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Expo 2025 proposal a catalyst for growth: supporters

 

by DON PROCTER 

Boosters of Toronto hosting Expo 2025 say the six-month event would be the catalyst to future development of the city's Port Lands — an 880-acre underused parcel of land 10 minutes southeast of the city's financial district.
A local delegation of private, government and labour union leaders invited the secretary general of the Bureau International des Expositions (BIE) — the intergovernmental organization responsible for overseeing and regulating world expos — to see firsthand what Toronto has to offer as a possible venue for Expo 2025.
A local delegation of private, government and labour union leaders invited the secretary general of the Bureau International des Expositions (BIE) — the intergovernmental organization responsible for overseeing and regulating world expos — to see firsthand what Toronto has to offer as a possible venue for Expo 2025. - Photo:Sarah Gladki/Toronto Arts Council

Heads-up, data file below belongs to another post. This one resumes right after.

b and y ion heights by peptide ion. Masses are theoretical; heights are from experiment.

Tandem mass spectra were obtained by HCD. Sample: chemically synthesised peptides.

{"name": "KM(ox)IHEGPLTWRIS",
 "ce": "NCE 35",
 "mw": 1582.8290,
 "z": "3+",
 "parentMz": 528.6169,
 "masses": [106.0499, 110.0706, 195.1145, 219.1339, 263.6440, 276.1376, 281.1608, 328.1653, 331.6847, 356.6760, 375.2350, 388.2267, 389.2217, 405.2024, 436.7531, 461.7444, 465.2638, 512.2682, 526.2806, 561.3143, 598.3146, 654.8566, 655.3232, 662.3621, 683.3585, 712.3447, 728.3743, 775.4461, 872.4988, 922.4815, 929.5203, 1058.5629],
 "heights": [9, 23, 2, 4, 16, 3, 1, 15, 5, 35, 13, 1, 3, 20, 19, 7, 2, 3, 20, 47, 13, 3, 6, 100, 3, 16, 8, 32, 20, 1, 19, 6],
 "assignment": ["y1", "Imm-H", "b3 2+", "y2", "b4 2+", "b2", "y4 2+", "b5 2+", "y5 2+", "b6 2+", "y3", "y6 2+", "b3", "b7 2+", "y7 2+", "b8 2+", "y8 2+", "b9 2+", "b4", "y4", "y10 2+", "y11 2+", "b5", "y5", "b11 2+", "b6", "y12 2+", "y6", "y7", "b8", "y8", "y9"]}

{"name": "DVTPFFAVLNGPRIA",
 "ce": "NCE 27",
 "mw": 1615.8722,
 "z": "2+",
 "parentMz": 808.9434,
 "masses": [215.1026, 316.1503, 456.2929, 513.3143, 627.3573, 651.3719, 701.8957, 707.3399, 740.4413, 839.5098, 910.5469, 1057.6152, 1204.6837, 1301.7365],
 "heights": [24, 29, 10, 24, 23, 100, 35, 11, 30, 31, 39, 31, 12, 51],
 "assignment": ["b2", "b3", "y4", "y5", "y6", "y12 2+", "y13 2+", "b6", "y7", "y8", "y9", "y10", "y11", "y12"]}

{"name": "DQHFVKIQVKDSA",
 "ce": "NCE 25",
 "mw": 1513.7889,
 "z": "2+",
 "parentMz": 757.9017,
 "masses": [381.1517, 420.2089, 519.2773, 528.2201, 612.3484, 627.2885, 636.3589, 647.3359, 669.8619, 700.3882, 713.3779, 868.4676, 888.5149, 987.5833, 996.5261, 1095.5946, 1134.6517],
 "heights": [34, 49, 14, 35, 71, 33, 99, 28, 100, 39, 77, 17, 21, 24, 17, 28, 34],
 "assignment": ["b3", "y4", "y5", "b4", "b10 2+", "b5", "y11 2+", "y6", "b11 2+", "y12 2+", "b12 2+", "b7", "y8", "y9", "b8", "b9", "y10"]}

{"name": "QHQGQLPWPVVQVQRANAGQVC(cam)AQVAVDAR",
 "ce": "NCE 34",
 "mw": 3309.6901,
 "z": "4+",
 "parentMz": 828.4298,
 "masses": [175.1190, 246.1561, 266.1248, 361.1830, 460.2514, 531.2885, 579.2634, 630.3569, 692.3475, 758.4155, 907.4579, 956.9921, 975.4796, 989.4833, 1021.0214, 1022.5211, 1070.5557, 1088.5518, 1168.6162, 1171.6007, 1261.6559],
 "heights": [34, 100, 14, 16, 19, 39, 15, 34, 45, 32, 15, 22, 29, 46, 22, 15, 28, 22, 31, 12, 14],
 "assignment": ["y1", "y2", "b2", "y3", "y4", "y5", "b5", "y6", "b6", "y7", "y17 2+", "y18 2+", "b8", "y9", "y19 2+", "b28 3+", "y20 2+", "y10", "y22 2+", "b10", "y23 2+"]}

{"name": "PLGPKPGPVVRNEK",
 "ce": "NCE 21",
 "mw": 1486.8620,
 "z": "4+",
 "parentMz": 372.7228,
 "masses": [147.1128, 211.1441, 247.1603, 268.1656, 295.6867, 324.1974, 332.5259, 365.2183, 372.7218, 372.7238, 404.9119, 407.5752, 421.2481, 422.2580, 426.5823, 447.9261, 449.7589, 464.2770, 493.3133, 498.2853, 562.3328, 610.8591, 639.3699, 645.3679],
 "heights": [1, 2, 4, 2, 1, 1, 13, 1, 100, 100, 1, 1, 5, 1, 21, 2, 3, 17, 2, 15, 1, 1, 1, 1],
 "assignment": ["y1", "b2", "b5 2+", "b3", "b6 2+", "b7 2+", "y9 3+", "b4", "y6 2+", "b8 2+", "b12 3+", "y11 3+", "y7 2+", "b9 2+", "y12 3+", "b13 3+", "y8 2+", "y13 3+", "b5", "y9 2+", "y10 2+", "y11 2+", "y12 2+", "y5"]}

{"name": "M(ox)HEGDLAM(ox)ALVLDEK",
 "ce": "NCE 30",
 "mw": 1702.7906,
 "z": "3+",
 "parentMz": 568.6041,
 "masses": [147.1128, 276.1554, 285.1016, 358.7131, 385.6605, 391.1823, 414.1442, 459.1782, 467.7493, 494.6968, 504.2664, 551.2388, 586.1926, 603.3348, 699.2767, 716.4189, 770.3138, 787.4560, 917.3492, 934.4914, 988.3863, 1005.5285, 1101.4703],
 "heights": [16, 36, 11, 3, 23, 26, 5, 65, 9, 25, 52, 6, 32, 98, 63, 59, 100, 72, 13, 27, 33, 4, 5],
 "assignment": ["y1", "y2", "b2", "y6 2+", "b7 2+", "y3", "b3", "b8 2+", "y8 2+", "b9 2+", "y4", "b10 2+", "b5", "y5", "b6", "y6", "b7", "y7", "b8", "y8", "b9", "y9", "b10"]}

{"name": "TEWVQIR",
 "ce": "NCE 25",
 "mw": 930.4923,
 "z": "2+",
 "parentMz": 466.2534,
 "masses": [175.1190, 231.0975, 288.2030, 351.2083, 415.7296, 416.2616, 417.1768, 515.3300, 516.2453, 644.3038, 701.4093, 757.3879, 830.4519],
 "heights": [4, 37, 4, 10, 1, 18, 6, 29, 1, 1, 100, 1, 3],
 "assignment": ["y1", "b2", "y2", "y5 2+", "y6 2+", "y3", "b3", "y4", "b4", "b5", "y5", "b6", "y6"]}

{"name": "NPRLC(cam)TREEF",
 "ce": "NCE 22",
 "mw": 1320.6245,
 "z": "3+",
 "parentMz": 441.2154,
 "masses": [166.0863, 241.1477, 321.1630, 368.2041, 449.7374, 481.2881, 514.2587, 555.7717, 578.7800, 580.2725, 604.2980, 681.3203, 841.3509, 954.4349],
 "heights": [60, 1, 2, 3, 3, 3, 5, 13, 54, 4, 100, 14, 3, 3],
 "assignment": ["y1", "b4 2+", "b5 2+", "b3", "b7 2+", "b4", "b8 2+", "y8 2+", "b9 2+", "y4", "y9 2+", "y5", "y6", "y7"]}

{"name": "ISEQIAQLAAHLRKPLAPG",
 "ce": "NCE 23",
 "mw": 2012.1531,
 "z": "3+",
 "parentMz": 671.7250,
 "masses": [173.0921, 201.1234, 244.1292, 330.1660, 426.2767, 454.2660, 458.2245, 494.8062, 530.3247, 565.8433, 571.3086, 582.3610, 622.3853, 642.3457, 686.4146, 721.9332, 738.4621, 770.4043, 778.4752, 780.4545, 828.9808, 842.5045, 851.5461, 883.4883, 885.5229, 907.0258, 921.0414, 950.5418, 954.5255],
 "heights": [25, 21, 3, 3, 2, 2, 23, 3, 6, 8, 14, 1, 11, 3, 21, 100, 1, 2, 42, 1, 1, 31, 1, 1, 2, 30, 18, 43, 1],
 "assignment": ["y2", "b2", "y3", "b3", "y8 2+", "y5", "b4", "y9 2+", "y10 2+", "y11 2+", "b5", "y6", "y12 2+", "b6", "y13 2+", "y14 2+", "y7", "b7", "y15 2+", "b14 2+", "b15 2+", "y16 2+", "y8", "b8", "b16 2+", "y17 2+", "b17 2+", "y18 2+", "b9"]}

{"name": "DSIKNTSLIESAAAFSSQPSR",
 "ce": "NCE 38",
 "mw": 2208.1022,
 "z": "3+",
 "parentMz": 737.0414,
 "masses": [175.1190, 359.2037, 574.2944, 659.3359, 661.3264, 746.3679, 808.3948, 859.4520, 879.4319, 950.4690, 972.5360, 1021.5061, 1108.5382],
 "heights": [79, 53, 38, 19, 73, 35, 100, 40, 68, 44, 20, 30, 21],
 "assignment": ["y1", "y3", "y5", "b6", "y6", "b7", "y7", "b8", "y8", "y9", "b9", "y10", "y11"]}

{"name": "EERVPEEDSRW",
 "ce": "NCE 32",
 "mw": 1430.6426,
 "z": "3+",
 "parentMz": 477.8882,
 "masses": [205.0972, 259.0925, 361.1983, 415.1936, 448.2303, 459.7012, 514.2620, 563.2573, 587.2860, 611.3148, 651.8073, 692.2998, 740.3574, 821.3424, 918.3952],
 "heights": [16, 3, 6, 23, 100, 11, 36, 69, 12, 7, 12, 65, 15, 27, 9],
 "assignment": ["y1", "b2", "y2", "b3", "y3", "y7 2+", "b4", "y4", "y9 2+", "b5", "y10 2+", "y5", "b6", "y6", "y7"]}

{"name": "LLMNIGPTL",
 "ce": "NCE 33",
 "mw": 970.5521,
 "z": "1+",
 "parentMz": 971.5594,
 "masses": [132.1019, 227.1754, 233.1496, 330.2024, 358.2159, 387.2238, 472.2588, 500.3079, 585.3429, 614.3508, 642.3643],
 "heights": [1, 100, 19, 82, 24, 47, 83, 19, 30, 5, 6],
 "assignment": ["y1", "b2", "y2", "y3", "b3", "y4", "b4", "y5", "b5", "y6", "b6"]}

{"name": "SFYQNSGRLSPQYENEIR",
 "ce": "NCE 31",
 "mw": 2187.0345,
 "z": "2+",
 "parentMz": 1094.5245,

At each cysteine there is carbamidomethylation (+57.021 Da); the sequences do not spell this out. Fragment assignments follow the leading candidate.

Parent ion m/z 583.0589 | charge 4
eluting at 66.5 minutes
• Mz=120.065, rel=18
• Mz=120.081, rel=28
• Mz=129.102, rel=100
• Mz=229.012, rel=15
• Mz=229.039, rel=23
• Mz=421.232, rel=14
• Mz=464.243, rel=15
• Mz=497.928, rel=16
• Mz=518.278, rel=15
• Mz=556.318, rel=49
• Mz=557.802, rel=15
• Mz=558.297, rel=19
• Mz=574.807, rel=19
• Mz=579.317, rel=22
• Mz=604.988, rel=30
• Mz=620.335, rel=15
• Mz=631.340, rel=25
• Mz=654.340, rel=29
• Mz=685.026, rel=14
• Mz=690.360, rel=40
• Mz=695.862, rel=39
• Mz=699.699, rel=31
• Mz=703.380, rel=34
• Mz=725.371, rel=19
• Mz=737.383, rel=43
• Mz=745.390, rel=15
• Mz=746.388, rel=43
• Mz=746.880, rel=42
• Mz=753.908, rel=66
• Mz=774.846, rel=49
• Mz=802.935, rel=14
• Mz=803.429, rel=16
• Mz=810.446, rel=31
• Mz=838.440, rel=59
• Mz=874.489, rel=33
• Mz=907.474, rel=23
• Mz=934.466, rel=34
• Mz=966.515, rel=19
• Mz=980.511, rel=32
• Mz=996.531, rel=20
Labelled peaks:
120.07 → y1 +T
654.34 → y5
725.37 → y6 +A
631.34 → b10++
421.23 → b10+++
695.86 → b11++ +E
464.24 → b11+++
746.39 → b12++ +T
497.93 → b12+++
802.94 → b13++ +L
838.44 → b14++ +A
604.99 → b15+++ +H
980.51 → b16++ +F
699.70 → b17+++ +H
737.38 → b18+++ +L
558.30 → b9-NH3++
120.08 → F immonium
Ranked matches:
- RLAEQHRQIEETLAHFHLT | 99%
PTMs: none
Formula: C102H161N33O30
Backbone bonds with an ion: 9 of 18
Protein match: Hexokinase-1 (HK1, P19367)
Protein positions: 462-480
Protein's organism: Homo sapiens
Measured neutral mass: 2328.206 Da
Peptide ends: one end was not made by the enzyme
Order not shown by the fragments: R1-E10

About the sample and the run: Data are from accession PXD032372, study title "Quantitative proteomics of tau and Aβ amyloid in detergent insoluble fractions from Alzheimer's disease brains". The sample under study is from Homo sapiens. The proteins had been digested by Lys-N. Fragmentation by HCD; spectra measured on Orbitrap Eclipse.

"It would actually allow us to plan out our master community (on the Port Lands) and not have to pay for it all by ourselves," says Kristyn Wong-Tam, a City of Toronto councillor and a member of the Expo 2025 Canada committee hoping to bring the expo to Toronto.

She says Expo 2025 would only require about 400 acres. The underdeveloped Port Lands would fit the bill but the site would first have to be "flood-proofed by redirecting (naturalizing) the mouth of the Don River."

That is an expensive venture, particularly for the City of Toronto to do by itself. However, through the Expo 2025 project, the federal and provincial governments would be under a financial commitment to help get the work done.

"Once the expo leaves the Port Lands, then the City of Toronto would have an entire new community to build out, perhaps with some residential, mixed-use office space, while still keeping industrial uses in the area because it is still an active port," says Wong-Tam.

Without the expo, Wong-Tam believes the Port Lands development could take "double or triple" the amount of time to build out largely because it would require collaboration from various government levels. "We have a history of governments not working together."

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